Difference #4: Materials & Construction
Besides looks, the actual construction and choice of materials is another thing that deserves mention here:
Paddles can be made of aluminum, fiberglass, or carbon fiber; materials that keep the weight low – often less than two pounds – are the preferred choice.
Canoe-style paddles, traditionally constructed out of hardwood, are an exception to the rule, but modern-day plastic-and-aluminum paddles are also an option.
Unless you’re into competitive rowing – in which case, you’ll want carbon fiber – you’ll find that oars are most commonly made from hardwood, such as ash.
Difference #5: Physical Effort & Muscles Engaged
Rowing strokes require you to use your entire body, with a particular focus on the arm, back, and leg muscles.
The difference between oar and paddle regarding physical effort is even more visible in sculls and sweep-oar boats, where the entire seat slides back and forth. You can utilize your leg muscles to add more power to each oar stroke.
Even more so, you can work on your rowing technique and train the specific muscle groups on a stationary rowing machine – which isn’t an option for paddling.
There’s an argument to be made about paddling being a full-body workout, too.
But even though paddling isn’t an exclusively upper-body workout – as many non-paddlers would assume – paddling uses different muscles than rowing:
Your core muscles – primarily abdominals and obliques – are what drives the forward stroke, with back and arm muscles supporting the movement and transferring the force to the paddle. Legs don’t contribute to the propulsion per se; they take on the secondary role as stabilizers.
Difference #6: Stroke Technique
“Paddling” – as in, using a paddle – isn’t the same thing as “rowing.” You paddle a ‘yak with a kayak paddle but row a boat with an oar.
Being a novice in the world of on-the-water sports can be confusing, huh?
Since the actual propulsion methods are different, the stroke techniques required for paddle vs oar differ, too.
For starters, the rowing stroke you’re not facing the same direction. Unlike paddling, rowing requires you to face backward rather than in the direction you’re going.
Rowing generally requires two oars – one oar in each hand – except for sweep rowing, which requires two-handed control of the oar.
Paddling calls for one paddle, single- or double-blade one, held with both hands; blades enter the water on alternate sides with each stroke.
Difference #7: Performance & Speed
When it comes to the oar vs paddle comparison performance- and speed-wise, you’re probably wondering if rowing is faster than kayaking.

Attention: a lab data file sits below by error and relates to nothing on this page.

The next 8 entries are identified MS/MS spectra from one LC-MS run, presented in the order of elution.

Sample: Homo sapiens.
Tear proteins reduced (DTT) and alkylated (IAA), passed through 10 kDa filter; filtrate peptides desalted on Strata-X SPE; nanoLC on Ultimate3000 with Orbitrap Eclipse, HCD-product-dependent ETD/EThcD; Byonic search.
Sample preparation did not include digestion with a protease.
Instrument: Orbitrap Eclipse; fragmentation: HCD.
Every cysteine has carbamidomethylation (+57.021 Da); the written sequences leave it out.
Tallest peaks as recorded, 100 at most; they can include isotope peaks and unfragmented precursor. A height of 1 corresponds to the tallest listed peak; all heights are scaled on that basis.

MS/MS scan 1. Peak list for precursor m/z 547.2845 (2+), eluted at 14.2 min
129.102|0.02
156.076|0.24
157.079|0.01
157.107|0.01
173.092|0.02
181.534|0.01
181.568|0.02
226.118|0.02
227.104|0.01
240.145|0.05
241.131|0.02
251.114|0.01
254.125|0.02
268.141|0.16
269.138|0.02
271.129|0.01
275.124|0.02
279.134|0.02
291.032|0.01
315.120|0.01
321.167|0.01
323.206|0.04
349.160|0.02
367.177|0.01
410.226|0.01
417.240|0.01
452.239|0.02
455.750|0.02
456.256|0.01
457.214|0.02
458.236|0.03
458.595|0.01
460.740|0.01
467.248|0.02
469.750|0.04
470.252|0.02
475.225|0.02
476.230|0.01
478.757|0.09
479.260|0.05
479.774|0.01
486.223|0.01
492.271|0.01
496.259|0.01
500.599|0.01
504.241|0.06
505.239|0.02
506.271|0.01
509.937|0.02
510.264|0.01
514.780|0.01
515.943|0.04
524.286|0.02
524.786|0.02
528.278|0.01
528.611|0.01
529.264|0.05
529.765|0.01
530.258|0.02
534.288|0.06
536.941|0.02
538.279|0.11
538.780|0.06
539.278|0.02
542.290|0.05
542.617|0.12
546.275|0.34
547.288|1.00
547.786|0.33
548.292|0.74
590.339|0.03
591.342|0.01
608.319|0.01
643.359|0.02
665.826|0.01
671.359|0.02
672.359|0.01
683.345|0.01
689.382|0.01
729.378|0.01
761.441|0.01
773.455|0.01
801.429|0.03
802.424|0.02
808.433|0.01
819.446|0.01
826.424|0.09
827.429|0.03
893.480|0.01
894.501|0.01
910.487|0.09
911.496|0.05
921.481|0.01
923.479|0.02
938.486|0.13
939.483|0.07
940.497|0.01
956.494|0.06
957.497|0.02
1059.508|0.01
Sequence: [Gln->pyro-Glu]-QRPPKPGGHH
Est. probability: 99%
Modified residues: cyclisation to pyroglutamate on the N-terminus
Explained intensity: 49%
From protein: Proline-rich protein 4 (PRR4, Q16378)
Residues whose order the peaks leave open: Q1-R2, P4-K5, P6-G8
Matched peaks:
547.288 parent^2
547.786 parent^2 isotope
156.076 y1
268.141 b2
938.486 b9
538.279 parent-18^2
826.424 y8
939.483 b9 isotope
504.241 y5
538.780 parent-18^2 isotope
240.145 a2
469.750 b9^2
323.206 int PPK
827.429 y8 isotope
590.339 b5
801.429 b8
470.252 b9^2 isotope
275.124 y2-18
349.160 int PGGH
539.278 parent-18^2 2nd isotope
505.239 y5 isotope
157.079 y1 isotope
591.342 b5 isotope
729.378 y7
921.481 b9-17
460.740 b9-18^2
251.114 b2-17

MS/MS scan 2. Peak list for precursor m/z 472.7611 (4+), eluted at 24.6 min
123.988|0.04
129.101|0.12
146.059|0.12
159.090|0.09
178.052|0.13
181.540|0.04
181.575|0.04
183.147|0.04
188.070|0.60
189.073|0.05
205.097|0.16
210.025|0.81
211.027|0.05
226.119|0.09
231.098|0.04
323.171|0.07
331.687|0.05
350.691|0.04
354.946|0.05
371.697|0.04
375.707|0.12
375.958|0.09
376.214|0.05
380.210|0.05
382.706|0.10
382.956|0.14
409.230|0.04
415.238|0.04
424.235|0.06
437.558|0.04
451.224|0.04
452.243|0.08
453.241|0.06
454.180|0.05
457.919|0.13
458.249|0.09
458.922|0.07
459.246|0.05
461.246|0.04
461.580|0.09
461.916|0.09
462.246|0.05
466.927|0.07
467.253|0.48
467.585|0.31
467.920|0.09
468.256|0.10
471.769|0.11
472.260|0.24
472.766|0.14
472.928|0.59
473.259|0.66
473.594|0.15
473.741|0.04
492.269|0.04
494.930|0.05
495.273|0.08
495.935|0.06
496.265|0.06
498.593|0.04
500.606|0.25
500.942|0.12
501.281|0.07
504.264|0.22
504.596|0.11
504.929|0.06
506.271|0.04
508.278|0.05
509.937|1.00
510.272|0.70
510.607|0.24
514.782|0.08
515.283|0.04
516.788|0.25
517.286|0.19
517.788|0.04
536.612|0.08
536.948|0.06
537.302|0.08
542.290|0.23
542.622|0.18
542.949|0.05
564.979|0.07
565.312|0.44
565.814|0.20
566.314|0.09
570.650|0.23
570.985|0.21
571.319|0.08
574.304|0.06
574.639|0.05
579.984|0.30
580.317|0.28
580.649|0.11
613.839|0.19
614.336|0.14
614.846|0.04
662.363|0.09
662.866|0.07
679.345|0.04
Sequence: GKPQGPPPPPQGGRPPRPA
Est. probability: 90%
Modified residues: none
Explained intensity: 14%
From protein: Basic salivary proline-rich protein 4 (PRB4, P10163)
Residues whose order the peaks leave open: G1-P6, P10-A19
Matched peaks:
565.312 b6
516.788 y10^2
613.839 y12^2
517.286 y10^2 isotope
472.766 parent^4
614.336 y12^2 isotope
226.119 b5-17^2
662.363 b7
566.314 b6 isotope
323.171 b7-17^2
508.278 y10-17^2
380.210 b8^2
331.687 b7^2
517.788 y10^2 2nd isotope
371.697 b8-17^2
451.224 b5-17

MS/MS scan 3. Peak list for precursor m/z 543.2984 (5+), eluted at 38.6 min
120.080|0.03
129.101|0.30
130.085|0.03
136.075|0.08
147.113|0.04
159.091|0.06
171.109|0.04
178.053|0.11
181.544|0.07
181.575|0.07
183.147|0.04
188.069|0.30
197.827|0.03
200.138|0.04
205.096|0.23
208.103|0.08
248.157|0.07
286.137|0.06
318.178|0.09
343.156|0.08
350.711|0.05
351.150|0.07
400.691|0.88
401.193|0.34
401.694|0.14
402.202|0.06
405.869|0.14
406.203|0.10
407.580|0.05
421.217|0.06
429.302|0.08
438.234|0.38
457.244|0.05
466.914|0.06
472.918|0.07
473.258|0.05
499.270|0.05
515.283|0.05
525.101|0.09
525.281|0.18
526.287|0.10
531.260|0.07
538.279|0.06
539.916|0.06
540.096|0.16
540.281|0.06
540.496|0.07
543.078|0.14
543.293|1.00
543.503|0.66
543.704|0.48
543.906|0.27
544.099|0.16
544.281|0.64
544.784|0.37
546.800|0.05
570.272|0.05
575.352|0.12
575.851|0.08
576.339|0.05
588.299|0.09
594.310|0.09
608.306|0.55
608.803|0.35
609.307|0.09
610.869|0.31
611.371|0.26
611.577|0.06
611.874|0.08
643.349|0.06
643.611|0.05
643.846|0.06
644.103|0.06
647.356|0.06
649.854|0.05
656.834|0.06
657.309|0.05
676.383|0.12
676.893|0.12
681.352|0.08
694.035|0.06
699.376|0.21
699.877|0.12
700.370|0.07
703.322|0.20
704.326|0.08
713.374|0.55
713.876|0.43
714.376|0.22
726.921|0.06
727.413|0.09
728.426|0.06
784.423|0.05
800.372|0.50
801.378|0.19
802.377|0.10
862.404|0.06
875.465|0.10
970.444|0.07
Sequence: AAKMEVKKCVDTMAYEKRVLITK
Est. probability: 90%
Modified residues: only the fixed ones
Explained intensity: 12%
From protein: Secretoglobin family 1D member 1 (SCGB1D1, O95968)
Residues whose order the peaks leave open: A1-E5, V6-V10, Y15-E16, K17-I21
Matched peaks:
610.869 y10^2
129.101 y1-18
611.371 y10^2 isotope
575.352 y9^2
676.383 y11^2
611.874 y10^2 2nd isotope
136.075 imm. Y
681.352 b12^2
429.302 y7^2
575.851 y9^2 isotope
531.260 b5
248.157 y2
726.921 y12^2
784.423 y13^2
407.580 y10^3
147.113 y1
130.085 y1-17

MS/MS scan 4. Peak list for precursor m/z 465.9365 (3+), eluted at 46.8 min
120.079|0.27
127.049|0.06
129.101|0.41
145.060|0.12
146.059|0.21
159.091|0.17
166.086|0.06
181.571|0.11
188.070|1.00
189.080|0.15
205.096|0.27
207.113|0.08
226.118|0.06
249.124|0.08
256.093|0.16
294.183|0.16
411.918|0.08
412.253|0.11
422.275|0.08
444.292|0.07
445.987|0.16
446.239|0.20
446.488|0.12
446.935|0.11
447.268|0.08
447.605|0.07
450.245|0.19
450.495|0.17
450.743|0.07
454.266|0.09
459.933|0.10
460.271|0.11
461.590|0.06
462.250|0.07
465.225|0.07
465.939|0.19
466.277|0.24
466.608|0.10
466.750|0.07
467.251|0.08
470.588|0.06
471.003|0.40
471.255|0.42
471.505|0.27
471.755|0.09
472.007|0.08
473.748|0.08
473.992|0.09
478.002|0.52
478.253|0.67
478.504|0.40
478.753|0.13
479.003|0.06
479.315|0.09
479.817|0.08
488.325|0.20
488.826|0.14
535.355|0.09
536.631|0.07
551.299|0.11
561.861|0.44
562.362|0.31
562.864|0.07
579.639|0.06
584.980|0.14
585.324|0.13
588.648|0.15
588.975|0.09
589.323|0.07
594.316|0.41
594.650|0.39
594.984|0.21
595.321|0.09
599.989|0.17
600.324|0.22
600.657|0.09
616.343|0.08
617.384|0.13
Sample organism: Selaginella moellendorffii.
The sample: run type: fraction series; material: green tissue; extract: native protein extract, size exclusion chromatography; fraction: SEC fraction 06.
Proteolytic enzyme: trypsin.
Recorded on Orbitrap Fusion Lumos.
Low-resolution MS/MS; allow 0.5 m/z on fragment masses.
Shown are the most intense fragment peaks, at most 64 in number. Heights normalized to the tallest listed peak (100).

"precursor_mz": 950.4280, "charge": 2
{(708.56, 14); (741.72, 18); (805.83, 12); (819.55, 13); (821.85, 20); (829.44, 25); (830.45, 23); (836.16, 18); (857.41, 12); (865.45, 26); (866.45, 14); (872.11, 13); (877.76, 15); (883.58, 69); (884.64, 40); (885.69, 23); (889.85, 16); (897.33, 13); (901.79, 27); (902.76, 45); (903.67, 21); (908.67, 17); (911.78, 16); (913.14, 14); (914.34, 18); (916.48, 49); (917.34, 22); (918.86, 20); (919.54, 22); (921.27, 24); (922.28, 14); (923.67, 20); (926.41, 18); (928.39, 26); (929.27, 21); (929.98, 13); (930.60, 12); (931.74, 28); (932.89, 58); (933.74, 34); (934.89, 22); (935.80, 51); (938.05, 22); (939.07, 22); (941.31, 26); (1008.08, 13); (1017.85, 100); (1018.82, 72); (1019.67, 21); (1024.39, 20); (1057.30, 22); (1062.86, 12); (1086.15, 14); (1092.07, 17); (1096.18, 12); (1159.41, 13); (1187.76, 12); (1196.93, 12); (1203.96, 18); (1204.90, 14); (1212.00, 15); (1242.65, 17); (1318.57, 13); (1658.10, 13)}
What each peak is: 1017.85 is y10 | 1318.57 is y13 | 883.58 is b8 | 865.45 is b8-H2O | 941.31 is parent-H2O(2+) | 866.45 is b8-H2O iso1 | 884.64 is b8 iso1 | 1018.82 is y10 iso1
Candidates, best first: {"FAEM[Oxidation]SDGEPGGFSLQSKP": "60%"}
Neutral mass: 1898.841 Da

Performance can vary depending on weather and water conditions – and drastically so – but the truth is, rowing comes out on top in this regard:
Leg, arm, and back muscles generate the power together, translating into greater forward momentum and more efficient strokes.
And this is the reason why in the performance sport of rowing, oars are the propulsion method of choice.
That’s not to say that double-bladed paddles can’t deliver exceptional on-the-water performance – especially when paired with a high-performance kayak.
Paddling can still outperform rowing in rougher water conditions.
Difference #8: Cost
Some of you likely noticed the difference in paddle vs oar prices. And for those who are considering going with oars but aren’t sure what to expect cost-wise, the not-so-pretty truth is:
Yes, oars are generally the more expensive option out of the two.
High-quality hardwood construction and metal oarlocks – times two – are bound to cost more.
An entry-level kayak, coupled with a double-blade paddle, will be easier on the wallet than a rowboat for those getting into on-the-water sports.
Difference Between An Oar And a Paddle: Oar Vs Paddle Summary
The most notable differences outlined in this paddle vs oar comparison can be summed up as follows:
- Oars are attached to the boat; the paddle is held by the paddler rather than connected to the vessel
- Paddles are used for paddling kayaks, canoes, rafts, and stand-up paddleboards; oars are used for rowing Jon boats, rowboats, sculls, and sweep-oar boats
- Paddlers face the way they’re headed; you row with your back turned in the direction of travel
- Rowing requires two single-bladed oars, one on each side; paddlers use a single paddle, held with both hands